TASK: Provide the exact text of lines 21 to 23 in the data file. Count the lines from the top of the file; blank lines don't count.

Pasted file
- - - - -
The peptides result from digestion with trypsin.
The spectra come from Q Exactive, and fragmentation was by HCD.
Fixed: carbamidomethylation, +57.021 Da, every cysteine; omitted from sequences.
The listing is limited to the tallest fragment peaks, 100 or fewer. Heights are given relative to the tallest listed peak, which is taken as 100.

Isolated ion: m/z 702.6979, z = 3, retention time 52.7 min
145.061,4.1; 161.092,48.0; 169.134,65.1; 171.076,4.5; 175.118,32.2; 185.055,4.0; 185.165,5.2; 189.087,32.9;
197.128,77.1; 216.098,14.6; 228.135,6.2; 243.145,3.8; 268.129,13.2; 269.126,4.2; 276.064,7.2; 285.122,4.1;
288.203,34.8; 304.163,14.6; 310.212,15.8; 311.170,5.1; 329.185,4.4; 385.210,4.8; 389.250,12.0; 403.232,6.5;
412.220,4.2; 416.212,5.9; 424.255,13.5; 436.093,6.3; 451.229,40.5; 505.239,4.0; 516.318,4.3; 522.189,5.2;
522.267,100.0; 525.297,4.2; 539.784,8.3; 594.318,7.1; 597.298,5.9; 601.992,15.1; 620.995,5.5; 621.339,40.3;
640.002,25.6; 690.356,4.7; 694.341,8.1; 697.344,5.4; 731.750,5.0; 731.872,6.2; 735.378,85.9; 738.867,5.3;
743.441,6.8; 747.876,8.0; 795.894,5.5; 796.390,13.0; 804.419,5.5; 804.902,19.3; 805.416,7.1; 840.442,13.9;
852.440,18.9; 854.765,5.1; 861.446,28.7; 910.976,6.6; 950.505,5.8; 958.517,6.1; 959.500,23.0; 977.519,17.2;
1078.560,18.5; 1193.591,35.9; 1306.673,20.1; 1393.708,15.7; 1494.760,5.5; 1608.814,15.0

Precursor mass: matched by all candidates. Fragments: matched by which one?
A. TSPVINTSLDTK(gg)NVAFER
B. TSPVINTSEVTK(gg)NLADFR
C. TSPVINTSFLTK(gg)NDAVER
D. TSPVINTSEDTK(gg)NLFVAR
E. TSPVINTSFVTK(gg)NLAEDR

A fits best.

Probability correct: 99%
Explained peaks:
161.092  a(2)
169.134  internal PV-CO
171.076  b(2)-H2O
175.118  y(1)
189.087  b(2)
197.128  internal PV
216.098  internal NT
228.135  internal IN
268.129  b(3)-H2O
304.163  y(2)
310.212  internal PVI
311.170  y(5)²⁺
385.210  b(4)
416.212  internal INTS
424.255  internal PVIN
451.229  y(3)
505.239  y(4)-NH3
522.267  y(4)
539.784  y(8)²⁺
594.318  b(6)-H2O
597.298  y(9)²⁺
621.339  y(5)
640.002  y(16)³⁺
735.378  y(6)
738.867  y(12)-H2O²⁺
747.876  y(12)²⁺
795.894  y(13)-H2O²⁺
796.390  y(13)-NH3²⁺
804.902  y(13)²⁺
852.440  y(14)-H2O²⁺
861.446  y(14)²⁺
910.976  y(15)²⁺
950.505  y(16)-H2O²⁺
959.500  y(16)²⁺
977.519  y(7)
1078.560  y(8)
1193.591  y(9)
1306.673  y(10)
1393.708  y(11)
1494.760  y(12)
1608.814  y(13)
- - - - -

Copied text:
A fits best.

Probability correct: 99%
Explained peaks: